November 12, 2015 / 5:44 PM / 2 years ago

U.N. council asks for options to boost U.N. presence in Burundi

U.N. Secretary-General Ban Ki-Moon speaks to the media with International Committee of the Red Cross (ICRC) President Peter Maurer (not pictured) about the world’s humanitarian crises at the United Nations European headquarters in Geneva, Switzerland, October 31, 2015.Pierre Albouy

UNITED NATIONS (Reuters) - The United Nations Security Council on Thursday asked Secretary-General Ban Ki-moon to report within 15 days on options for boosting the U.N. presence in Burundi amid growing international concern that violence could spiral into an ethnic conflict.

The 15-member council unanimously adopted a French-drafted resolution that also backed contingency planning by the United Nations and the African Union to enable an international response to any further deterioration in the African state.

"We need to look at the whole range of tools that the United Nations has at its disposal, including potentially peacekeeping forces, but also other measures including further political pressure on the parties," British U.N. Ambassador Matthew Rycroft, council president for November, told reporters.

Key Western powers and the United Nations are discussing the possible deployment of international peacekeepers to Burundi if the violence in the African country escalates, diplomats said on Wednesday.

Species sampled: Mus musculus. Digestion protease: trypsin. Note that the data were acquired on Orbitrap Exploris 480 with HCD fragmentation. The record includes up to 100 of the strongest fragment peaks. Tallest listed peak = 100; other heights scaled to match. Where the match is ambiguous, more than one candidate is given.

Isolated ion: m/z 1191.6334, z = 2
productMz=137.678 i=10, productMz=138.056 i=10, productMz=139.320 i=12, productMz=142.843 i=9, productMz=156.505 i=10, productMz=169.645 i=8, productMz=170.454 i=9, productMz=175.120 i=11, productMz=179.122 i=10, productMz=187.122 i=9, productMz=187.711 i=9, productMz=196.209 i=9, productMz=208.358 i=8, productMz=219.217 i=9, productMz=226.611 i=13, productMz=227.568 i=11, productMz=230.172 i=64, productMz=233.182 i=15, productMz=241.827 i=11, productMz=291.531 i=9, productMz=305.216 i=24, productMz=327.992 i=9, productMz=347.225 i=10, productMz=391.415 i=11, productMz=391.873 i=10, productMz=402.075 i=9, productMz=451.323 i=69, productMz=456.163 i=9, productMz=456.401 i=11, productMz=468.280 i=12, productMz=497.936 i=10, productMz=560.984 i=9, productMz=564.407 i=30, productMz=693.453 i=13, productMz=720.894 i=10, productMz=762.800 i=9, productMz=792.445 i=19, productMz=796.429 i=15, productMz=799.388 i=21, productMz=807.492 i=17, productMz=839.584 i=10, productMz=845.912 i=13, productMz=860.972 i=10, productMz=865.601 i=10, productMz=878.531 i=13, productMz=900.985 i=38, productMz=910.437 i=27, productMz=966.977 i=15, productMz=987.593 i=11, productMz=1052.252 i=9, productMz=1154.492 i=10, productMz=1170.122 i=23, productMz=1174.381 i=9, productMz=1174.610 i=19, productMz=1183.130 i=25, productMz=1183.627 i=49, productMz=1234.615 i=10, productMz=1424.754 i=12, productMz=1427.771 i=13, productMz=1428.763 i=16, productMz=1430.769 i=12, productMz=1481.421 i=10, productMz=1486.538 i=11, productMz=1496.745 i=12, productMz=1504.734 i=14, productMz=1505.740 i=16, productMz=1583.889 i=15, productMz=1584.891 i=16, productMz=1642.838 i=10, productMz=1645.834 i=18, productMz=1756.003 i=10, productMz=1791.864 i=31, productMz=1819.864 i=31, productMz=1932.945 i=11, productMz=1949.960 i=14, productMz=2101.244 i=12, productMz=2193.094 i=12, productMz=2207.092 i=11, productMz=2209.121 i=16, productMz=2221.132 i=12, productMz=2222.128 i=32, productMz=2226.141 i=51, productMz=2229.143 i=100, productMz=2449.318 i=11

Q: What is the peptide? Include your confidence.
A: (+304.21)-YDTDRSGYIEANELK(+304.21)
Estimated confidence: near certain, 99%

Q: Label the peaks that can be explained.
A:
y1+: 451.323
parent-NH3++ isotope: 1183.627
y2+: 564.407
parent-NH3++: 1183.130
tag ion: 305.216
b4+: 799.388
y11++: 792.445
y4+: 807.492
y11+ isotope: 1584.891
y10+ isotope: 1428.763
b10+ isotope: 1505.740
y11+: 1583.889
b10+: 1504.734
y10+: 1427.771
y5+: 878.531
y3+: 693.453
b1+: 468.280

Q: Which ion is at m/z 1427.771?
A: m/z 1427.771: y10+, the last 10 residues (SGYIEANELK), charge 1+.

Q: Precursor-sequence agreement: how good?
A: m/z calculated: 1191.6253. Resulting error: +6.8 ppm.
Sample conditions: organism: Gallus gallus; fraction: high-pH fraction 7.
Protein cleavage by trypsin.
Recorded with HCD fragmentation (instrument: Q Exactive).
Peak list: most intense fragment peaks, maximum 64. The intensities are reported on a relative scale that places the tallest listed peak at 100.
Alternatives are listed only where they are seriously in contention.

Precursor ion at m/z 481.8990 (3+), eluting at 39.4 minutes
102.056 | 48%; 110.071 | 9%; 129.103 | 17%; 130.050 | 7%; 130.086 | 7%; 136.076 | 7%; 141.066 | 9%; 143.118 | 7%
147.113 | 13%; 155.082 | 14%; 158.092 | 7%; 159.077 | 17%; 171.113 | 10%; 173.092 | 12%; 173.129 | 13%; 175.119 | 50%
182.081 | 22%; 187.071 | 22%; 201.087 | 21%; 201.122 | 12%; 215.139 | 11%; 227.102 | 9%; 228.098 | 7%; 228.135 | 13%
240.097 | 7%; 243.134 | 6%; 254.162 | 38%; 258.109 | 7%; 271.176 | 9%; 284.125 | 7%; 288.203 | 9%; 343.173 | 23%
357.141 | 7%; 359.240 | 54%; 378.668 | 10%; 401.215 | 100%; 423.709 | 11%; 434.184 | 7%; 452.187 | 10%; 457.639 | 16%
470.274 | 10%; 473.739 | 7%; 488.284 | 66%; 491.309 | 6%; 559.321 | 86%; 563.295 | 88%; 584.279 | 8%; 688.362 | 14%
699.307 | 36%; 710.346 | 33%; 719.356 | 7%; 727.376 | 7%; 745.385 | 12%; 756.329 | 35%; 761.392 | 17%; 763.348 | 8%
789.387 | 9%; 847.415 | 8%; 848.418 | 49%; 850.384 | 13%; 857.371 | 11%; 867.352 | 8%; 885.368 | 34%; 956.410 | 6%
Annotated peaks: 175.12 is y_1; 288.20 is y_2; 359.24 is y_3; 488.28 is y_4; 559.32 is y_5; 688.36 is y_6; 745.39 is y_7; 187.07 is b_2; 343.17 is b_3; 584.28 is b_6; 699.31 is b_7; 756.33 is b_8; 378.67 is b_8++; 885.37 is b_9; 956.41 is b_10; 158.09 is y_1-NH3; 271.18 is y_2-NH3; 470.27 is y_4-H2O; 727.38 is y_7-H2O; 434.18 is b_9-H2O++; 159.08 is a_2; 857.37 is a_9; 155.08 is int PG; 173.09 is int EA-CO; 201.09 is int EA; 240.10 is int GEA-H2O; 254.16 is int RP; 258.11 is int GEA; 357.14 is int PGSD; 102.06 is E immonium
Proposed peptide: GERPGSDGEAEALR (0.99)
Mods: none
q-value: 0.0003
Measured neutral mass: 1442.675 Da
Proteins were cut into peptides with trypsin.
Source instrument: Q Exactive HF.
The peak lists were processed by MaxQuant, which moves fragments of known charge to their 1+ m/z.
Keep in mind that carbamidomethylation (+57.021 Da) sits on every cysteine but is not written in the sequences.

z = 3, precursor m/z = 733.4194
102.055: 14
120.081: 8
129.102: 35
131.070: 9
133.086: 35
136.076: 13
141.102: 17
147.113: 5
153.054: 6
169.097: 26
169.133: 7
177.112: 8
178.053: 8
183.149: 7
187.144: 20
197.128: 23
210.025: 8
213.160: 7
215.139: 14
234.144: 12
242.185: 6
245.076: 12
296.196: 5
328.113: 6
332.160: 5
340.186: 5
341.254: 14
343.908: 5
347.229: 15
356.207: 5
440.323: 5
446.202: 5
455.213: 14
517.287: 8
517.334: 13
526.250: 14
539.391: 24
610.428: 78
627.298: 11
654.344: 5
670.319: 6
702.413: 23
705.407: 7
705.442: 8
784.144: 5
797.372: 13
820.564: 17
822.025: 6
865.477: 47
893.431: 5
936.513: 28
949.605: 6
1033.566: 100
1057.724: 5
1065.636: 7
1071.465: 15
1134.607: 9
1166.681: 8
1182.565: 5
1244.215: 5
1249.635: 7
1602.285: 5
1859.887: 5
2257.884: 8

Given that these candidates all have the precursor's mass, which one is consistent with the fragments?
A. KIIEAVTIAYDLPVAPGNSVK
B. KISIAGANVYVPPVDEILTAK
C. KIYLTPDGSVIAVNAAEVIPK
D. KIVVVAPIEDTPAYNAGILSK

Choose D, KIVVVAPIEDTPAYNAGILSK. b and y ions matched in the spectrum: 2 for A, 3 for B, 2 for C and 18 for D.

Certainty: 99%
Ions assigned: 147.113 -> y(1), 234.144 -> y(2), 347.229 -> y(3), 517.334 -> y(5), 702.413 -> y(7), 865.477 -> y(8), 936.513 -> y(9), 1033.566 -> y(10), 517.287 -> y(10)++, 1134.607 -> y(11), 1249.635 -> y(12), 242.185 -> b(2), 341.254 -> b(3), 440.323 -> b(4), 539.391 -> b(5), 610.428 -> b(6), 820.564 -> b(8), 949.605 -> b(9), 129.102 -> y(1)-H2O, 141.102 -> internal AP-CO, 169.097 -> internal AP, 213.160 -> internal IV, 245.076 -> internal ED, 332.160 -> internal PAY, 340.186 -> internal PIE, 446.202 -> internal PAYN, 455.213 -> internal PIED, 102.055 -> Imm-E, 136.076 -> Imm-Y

"Our goal is not to have to get to that point, but our primary objective, of course, is to ensure that Burundi does not descend into mass violence," U.S. Ambassador to the United Nations, Samantha Power, told reporters on Thursday.

At least 240 people have been killed and tens of thousands have fled to neighboring states during months of violence that began when President Pierre Nkurunziza decided in April to run for a third term. He won a disputed election in July.

The United Nations, African Union and European Union warned earlier on Thursday that political division in Burundi threatened to create a deep and violent regional crisis and called on both sides to meet for mediated talks.

Burundi ended a 12-year civil war between Hutu rebels and a Tutsi-led army in 2005. It is the same ethnic divide that led to neighboring Rwanda's 1994 genocide in which 800,000 people - mainly Tutsis and moderate Hutus - were massacred.

"Because of Burundi's history ..., because of some of the very divisive rhetoric and the sheer number of people who have been killed in recent days, it is clear that contingency planning is needed," Power said.

The Security Council resolution strongly condemned "all public statements, coming from in or outside of the country, that appear aimed at inciting violence or hatred towards different groups in Burundian society."

Reporting by Michelle Nichols; editing by James Dalgleish and Richard Chang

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